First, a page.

Thinking about getting a construction loan for a tiny house? We’re here to help you sort out the details.
Financing a new home of any size isn’t easy, given the legacy of the 2008 sub-prime lending crisis and the conservative attitude that has pervaded the banking industry ever since. These days, buyers more often than not are responsible for obtaining a loan for home construction, with the result that many of the new houses built in recent years are constructed by huge corporations with massive lines of credit. Unfortunately for the tiny house movement, anything smaller than 1000 square feet is hard to come by in the world of ticky-tacky, matchbox construction schemes.
So, let’s assume that you’re looking to take out a personal construction loan, probably from a local bank in the area where you plan to live. (My advice is to disregard the big national banks here, even if you’ve been with them for decades and have never missed a payment.) In these cases, there isn’t likely to be any collateral for a loan, since there is no finished home for the bank to take possession of in the event that you default, so special guidelines may apply. For example, the bank may insist on reviewing and approving your plans before construction can begin, a detailed budget, and they may have someone monitor progress on the home even once the plans are approved, to ensure it is finished on schedule and you can begin making payments on the loan.
In most cases, loans of this type are short-term, with a maximum term of one year. They may have variable rates rise or fall with the prime rate, and these rates can be expected to be considerably higher than standard 30-year mortgage loans.
When the loan is approved, you’ll be on a bank draft schedule. Portions of the loan will be disbursed according to the approved time-table of construction for the house. You may be expected to make interest payments during this time period. Make sure to include some wiggle room for construction delays due to bad weather, seasonal unavailability of materials, and unpredictable problems that may arise from inspection schedules, etc.
The completion of a home is marked by the issuance of a certificate of occupancy, and the full payment of contractors involved in the project. (Their signatures may be required on lien releases.) At this point, your loan will probably roll into a mortgage. Ideally, you only want to pay closing costs once. If the bank wants you to pay more than once, take them to the negotiation table, or find another bank to work with. (Regardless, you definitely want to shop around before signing a dotted line.) In many cases, banks will combine the loan and closing costs into a single 30-year loan with one closing. This is known as “construction to permanent” financing.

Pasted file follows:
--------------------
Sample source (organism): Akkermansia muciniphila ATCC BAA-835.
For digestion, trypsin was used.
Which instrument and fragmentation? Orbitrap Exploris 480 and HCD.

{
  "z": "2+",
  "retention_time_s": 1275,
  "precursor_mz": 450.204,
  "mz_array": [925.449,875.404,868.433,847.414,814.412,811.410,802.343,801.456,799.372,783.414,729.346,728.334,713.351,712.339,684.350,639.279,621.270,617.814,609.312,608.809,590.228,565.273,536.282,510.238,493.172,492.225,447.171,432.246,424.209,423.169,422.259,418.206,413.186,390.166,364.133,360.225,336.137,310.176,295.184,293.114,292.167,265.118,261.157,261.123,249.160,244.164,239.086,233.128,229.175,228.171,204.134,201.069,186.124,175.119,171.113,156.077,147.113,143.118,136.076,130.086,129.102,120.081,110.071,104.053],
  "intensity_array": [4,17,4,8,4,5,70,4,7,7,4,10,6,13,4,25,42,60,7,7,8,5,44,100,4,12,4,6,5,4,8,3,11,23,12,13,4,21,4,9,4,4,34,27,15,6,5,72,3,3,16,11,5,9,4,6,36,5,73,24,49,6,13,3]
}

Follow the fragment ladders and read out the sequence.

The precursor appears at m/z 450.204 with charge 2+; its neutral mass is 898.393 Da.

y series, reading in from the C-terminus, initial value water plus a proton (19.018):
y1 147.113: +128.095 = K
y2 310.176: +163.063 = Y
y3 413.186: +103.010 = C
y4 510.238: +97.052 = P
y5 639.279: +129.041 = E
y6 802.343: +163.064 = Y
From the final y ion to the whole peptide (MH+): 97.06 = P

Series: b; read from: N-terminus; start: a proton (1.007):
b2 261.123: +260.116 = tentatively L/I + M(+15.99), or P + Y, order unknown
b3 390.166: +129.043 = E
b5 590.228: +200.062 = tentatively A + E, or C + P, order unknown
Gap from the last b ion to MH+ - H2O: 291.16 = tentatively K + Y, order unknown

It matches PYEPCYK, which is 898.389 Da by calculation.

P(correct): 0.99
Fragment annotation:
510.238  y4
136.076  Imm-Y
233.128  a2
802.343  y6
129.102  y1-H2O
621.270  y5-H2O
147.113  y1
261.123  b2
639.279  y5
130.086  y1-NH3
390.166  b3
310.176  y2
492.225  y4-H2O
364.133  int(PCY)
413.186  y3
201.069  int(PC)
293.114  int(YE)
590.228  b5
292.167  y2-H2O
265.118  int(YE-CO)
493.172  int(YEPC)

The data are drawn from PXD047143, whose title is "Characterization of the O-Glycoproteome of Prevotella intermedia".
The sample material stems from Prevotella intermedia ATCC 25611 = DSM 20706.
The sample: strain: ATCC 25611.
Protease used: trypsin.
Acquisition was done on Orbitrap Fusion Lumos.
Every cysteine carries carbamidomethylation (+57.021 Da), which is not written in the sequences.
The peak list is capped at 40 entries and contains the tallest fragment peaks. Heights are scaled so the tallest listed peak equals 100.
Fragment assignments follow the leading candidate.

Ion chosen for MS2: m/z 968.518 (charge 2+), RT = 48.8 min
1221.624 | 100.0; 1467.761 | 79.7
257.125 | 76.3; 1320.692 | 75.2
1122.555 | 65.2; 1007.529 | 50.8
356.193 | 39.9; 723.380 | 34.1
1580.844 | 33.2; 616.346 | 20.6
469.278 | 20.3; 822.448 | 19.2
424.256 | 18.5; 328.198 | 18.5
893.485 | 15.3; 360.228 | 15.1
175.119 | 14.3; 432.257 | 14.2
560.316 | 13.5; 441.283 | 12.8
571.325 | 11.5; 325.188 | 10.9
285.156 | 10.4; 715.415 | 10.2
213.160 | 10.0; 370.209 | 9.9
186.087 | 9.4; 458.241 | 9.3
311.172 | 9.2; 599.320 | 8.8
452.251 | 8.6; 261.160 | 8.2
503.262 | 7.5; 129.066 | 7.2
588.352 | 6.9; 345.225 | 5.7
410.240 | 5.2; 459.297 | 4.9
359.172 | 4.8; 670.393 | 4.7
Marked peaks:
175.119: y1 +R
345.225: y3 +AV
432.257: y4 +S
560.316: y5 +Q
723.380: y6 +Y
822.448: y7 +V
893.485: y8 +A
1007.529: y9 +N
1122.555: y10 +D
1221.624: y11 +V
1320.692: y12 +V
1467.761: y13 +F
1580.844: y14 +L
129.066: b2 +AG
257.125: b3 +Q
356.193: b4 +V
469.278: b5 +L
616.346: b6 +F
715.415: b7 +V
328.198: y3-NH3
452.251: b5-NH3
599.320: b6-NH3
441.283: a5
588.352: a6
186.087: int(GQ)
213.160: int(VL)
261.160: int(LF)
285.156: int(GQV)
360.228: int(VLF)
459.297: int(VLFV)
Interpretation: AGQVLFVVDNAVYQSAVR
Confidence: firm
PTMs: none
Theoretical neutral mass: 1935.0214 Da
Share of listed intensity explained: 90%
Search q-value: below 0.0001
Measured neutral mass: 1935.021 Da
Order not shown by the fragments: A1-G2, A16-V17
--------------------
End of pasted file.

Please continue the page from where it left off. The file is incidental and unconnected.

Be advised that lenders are unlikely to cover more than 80% of the project costs, and some will only be willing to cover much less than that. If you already own the land where the house will be built, then that can serve as equity as well and prove helpful in obtaining better terms. For that reason, I recommend purchasing a plot of land before meeting a banker, if you’re certain that you mean to follow through with the project.
All that aside, you want a personal opinion, a prospective home-owner looking to finance a tiny house is unlikely to be taken seriously by most any bank in the country. Unfortunately, our movement is often regarded as a passing phase of the naïve, unrealistic and immature. For that reason, I advise you to save funds the old fashioned way, or be especially kind to your wealthy friends and relatives. On the upside, tiny houses are a much more affordable way of meeting our needs, on the whole, so don’t feel too discourages. The advantages are all ours in a world of rising housing prices, construction costs, and mortgage interest rates. Every year, more progress is made to legitimize and legalize the tiny house movement. The day will come when the problems we face today will no longer be true for future generations. Until then, keep your eyes peeled on the tiny house blog for news, updates and lots of cool ideas related to small homes.